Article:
“[K]now that your people will judge you on what you can build, not what you destroy.”

More than any other quote from the inauguration, that one is sticking with me.


The First Digital Presidential Portrait

From today:

Today we are releasing the new official portrait for President Barack Obama.
It was taken by Pete Souza, the newly-announced official White House photographer.
It is the first time that an official presidential portrait was taken with a digital camera.

The EXIF data, as provided by Spotlight:

A more complete list provided by Flickr:

Camera:	Canon EOS 5D Mark II
Exposure:	0.008 sec (1/125)
Aperture:	f/10
Focal Length:	105 mm
ISO Speed:	100
Exposure Bias:	 0/6 EV
Flash:	Flash did not fire
Image Description:	Official portrait of President-elect Barack Obama on Jan. 13, 2009.
(Photo by Pete Souza)
Orientation:	Horizontal (normal)
X-Resolution:	300 dpi
Y-Resolution:	300 dpi
Software:	Adobe Photoshop CS3 Macintosh
Date and Time:	2009:01:13 19:35:18
Artist Name:	Pete Souza
White Point Chromaticity:	313/1000, 329/1000
Primary Chromaticities:	640/1000, 330/1000, 300/1000, 600/1000, 150/1000, 60/1000
Copyright:	© 2008 Pete Souza
Exposure Program:	Manual
Date and Time (Original):	2009:01:13 17:38:39
Date and Time (Digitized):	2009:01:13 17:38:39
Metering Mode:	Pattern
Sub-Second Time:	04
Color Space:	Uncalibrated
Tag::EXIF::0xA500:	22/10
Compression:	JPEG
Caption/Abstract:	Official portrait of President-elect Barack Obama on Jan. 13, 2009.
(Photo by Pete Souza)
By-Line (Author):	Pete Souza
Credit:	Pete Souza
Date Created:	20090113
City:	Washington, D.C.
Province/State:	DC
Keywords:	obama, official portrait
Copyright Notice:	© 2008 Pete Souza
Time Created:	173839-0500
Tag::IPTC::0x02DD:	1:0:0:008876
Image Width:	1916 pixels
Image Height:	2608 pixels

The first ever official digital presidential portrait was taken by a Canon EOS 5D Mark II. Surely this will settle the Canon/Nikon conflict.

Addendum: Jason Specland notes that the copyright date is set to 2008, which means Pete Souza probably needs to re-work his processing workflow.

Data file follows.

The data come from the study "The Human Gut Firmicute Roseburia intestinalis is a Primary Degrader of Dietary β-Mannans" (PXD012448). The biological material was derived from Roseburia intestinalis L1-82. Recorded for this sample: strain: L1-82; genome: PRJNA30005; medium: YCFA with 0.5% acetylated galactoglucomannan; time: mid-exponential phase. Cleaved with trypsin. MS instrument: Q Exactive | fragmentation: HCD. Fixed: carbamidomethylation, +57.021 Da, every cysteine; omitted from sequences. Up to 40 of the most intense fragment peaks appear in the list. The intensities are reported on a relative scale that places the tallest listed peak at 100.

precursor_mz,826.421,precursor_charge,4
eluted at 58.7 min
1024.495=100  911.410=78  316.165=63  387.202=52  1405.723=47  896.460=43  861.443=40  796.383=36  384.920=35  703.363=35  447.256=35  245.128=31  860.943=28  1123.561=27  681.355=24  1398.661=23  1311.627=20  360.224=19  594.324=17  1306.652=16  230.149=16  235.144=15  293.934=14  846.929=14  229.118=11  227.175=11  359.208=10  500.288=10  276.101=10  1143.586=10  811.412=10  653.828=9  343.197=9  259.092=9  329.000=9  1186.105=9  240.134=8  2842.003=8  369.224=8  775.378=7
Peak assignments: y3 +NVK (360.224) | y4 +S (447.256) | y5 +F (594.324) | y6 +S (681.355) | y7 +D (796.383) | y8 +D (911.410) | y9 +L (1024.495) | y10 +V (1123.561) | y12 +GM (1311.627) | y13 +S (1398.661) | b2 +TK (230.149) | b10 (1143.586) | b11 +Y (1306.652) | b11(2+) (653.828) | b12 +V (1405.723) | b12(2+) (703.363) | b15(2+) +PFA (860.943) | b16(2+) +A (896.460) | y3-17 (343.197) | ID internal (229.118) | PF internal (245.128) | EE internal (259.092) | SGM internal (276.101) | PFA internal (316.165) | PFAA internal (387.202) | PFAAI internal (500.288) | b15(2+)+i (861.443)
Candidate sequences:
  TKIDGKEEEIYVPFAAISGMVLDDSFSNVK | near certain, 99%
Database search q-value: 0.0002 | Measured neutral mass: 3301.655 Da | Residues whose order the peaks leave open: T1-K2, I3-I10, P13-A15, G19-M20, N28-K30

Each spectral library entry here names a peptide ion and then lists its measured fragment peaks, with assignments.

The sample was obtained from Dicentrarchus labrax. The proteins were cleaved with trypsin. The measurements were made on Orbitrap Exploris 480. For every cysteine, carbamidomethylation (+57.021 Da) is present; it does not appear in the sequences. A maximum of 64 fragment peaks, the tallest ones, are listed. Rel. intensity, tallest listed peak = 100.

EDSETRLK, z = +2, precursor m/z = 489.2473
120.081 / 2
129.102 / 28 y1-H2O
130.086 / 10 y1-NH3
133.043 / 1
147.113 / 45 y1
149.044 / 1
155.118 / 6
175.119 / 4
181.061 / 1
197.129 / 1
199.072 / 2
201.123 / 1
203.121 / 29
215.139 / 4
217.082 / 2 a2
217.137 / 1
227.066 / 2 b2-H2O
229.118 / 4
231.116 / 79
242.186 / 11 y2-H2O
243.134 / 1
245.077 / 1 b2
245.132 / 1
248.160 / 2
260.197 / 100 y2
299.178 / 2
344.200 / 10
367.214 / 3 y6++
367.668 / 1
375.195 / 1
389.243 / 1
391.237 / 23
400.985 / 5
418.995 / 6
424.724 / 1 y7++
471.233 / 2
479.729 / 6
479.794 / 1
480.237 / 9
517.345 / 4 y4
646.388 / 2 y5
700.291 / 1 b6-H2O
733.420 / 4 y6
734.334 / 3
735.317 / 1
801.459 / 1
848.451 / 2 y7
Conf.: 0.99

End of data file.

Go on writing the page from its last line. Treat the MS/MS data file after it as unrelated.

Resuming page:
Best Of Debated

The Great Release

And it feels like it won’t come on
And it takes like you’re full of love
Still the time never to pay on
Still the time never to pay on

And it feels like I’m coming home
And it’s still like a merry cow
And it feels like it’s coming home
And it feels like it’s full of love
Still in time is the great release
Something dying will be a great release

I recently realized that I began writing for the web not long before the 2000 election season. There was no cause and effect there – I certainly wasn’t writing about anything deep on Day One – but I do find the timing curious. Soon, what had been a predominantly vain site about my school goings-on became my emotional release to the world.

As outlets go, I’ve been hard pressed to find one that can be more cathartic than writing: writing for myself, for a nebulous group of friends and coworkers, for the world. I write to preserve thoughts, to capture feelings. I write so that I will not – so that I can not – ever forget.

With that in mind: I do not ever want to forget how I felt at 5:58 in the morning, walking to PS 16 and finding a line, the first time I would ever have to wait to vote. I was #31 at my polling station. I could not cast my vote soon enough.

And I do not ever want to forget how I felt last night, at a quarter past ten, when the path to victory became clear and I began to eagerly count down the forty-five minutes left until the west coast closed and the election could be called.

And I do not ever want to forget how the nation and the world reacted at eleven o’clock the evening of November the 4th, as the tears came to my eyes.

And I do not ever want to forget watching John McCain concede – both for his attempts to mend the wounds he had caused during his campaign, and for him coming face to face with them, as his supporters booed the president-elect.

And I do not ever want to forget listening to President Obama’s victory speech, and realizing that I no longer had reason to doubt the possibility of the American spirit, to no longer believe that hope was little more than an exercise in futility.

I can not ever forget what the last eight years have done to this country. It has divided us, such that my own relatives feel that calling me a “commie pinko” is acceptable discourse. It has destroyed our good standing around the world. It has warped our values: intelligence and eloquence had become something that we no longer wanted in our leaders.

And I will not delude myself: the next four years will be extremely rough on our new government. I do not hold any expectations that everything that is broken will get fixed. President Obama does not have all the answers, nor should any one of us expect him to. But we should expect him to do right: to uphold our rights and empower us; to work with our allies and strengthen us; to deter our enemies and protect us; to set a good example and lead us. We will hold him accountable and demand transparency, just as we should any government.

But the electorate has spoken resoundingly. No longer are we a nation who can be cowed by our government in the name of security, fear, or war. A nation that can so strongly reject fear mongering has already found its strength again. And with the leadership we have elected, we have the possibility of rebuilding from the damage of those last eight years.

For the first time in my adult life, I am hopeful for this nation.

I do not ever, ever want to forget that.